Originally Published: Dec 9, 2013

So about those new rules ... are they working?

By Dana O'Neil | ESPN.com

COLUMBUS, Ohio -- The game had just ended and John Adams had one thing on his mind -- the roast beef sandwich on Hawaiian bread awaiting him at a Springfield Arby's on the drive home between Columbus and Indianapolis.

Unfortunately, the woman sitting in the stands behind him had other ideas. The Ohio State fan wearing the white down vest and red turtleneck spied Adams' name, and more his title (NCAA supervisor of officials) on his press row seat and wanted to ask a simple question:

"Do you think these new rules are working?''

Too bad she didn't have an easier one, such as how to get Republicans and Democrats to work together.

Are the new rules working and, maybe more critically, are they worth it? It depends whom you ask. But no matter whom you ask, they will undoubtedly have an opinion. Plenty want to share them with Adams.

Fortunately, after 15 years patrolling the court as a college official himself, he has developed dinosaur thick skin. He has read comments from critical coaches, including Tom Izzo, whom Adams respects a great deal. Without being impolite, Adams doesn't care.

In his mind, the question really doesn't merit an answer because the rules to eliminate handchecking and arm bars, and also to significantly alter the block-charge call, are the rules now.

They aren't going away.

"When those four things [placing and keeping a hand/forearm on an opponent, putting two hands on an opponent, continually jabbing an opponent and using an arm bar] happen against a player with the ball, they're fouls,'' he said. "They're not maybe a foul, sometimes a foul, not late in the game they're not a foul. They're fouls.''

The trouble so far, though, is that there have been an awful lot of them and people are wondering if, in an effort to make the game better, the rules committee hasn't at least temporarily made it worse.

To find out just how things are going, ESPN.com watched a game with Adams, the one man whose opinion really matters. We watched the Ohio State-Wyoming game with him last month.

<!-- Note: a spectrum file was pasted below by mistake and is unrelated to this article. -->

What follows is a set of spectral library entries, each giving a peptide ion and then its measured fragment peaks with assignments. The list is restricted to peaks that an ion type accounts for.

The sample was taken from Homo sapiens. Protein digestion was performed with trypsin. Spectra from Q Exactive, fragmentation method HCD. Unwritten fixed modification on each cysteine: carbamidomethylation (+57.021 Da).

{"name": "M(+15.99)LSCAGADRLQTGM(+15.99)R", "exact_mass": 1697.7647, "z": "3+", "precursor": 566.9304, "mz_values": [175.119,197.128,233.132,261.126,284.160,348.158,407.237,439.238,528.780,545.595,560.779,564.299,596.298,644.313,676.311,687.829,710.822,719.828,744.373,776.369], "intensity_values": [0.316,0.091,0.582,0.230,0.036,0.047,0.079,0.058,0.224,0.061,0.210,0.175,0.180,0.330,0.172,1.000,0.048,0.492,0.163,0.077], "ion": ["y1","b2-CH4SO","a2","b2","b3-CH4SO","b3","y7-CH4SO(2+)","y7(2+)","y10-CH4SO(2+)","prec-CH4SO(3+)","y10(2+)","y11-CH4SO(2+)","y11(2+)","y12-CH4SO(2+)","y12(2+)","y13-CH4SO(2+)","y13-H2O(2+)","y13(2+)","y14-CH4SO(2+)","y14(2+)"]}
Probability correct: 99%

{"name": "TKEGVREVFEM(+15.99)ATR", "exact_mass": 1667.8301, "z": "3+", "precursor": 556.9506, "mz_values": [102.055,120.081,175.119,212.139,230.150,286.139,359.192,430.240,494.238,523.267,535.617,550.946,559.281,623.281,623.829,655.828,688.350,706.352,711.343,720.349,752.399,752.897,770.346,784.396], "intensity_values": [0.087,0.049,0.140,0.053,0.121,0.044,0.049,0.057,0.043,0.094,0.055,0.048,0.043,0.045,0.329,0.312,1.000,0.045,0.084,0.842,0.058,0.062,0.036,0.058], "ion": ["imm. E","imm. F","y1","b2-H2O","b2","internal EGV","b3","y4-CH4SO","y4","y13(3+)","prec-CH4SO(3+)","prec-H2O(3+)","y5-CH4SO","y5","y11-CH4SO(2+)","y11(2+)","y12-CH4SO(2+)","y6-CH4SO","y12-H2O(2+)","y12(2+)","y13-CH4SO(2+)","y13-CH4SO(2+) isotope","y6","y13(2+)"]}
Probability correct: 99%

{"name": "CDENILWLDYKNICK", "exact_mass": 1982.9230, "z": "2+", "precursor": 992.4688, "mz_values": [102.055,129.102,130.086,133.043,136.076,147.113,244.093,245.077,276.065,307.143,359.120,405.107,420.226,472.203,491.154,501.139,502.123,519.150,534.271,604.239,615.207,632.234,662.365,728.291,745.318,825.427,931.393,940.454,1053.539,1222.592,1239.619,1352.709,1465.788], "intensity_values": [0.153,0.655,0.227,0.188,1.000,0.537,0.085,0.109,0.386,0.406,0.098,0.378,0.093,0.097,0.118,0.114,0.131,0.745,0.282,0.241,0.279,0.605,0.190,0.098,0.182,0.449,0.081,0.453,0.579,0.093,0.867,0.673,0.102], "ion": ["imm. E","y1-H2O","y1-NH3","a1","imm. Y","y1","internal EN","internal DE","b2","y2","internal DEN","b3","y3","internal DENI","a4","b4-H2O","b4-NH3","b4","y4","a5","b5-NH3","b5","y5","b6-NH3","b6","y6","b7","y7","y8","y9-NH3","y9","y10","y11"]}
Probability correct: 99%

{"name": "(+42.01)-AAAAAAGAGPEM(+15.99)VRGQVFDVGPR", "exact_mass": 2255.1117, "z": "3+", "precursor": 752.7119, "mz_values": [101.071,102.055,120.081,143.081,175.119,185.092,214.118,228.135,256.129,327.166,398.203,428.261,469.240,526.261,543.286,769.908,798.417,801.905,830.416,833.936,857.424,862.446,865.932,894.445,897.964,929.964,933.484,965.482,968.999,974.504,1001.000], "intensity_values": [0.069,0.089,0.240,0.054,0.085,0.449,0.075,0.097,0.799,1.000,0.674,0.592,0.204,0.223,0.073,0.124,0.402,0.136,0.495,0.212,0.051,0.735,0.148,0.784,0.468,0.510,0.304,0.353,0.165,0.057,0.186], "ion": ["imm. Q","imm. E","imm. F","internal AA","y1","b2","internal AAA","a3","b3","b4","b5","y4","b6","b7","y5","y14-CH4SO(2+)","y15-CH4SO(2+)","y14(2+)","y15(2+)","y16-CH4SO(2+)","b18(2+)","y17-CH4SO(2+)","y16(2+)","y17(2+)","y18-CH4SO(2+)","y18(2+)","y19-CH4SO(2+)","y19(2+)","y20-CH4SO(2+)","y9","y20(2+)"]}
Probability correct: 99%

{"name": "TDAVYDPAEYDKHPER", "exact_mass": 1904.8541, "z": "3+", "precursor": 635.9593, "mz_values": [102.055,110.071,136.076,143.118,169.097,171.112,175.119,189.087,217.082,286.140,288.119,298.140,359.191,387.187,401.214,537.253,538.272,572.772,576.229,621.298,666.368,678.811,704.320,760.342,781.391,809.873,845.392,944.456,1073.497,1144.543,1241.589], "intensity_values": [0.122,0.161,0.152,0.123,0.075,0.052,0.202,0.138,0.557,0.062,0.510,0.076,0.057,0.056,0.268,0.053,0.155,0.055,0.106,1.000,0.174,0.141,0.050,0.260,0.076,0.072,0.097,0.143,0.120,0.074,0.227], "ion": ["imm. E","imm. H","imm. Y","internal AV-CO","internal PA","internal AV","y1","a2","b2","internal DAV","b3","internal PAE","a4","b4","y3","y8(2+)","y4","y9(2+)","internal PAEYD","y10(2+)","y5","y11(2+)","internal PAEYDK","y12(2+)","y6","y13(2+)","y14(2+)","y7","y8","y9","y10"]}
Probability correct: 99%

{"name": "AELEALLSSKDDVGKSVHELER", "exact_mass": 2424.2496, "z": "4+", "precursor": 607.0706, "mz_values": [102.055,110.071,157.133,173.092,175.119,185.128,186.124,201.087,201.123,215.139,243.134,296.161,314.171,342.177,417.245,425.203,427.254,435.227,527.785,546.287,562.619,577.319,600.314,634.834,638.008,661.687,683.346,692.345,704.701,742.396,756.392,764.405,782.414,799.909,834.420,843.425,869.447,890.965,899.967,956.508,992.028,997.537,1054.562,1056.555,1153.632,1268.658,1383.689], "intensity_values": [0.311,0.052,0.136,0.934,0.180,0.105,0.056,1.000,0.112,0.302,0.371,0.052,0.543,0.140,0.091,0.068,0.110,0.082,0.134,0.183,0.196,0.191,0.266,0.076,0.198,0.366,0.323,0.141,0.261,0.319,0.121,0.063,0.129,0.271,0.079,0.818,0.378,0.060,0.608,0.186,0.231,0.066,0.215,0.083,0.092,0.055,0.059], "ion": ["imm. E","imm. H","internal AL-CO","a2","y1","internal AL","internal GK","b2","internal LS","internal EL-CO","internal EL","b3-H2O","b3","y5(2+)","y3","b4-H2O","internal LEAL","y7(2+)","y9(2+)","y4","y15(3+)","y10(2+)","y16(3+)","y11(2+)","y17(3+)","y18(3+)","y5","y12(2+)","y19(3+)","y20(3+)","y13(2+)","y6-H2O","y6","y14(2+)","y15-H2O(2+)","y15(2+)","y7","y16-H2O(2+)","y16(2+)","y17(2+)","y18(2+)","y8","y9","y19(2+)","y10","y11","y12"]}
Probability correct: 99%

The first whistle came with 16:42 on the clock and it came against arguably one of the best defenders in the country, Ohio State's Aaron Craft, the Big Ten's two-time defensive player of the year.

Adams, who noticed Craft giving a far wider berth to the player he was guarding than a year earlier, simply shrugged.

"That's a foul,'' he said, jotting down a note on his notepad.

Adams always has been a note taker.

Before he became the defender of rule changes, his biggest job was to evaluate officials and find the best ones to work the NCAA tournament. Unlike in the NBA, the 838 registered college referees aren't full-time employees and they aren't employed by a central office. They work as independent contractors, paid by individual conferences (most work for multiple leagues).

Leon Halip/Getty ImagesTom Izzo was one of the coaches concerned about how the rules changes would impact the game.

Each league submits a list of officials it would recommend to work the tournament and Adams is obliged to have one from each (32 automatic official qualifiers, if you will), but he relies mostly on his own evaluations and those of his four regional coordinators to choose the 108 (100 active and eight alternate) people who will work the games in March.

In order to find the best, he canvasses the country during the regular season and watches countless games on tape, transferring his personal notes into formulaic evaluation forms that rank performances on everything from an official's fitness to their call accuracy. But with the attention on the new rules, this year Adams' note taking has another purpose. Back in Indianapolis, the NCAA tapes every game he attends; at his home, he tapes several more. He uses his notes to go to spots he has marked as he re-watches the game film.

Each week he compiles a video highlight/lowlight film for officials to view on an NCAA website, stressing examples of how the new rules were called properly and improperly.

"Getting 838 people together on anything that requires any kind of judgment call is hard,'' Adams said. "But the games I've seen, the buy-in by the officials has been extraordinary. I'm not getting any push-back. I'm not saying there haven't been missed calls. They have. But I think they like it because it's taken some of the gray out of the game.''


The gray always has been a problem in any sport. Strike or ball? Pass interference or no call? Charge or block? Subjectivity is impossible to remove entirely from game officiating, but in basketball, it had gone too far. Officials were given latitude to consider whether a foul was actually impeding a player's progress as opposed to looking at the black and white, foul or no foul.

These rules eliminate that.

With 3:16 left in the first half, Ohio State's LaQuinton Ross was whistled for a foul on an entry pass to Wyoming's Larry Nance Jr.

"The new rules had nothing to do with that,'' Adams said. "That was a foul two years ago, two months ago and 2 minutes ago.''

And the difference is now it's being called. And it's being called in New York and Los Angeles, in November and presumably in March.

Anyone who has...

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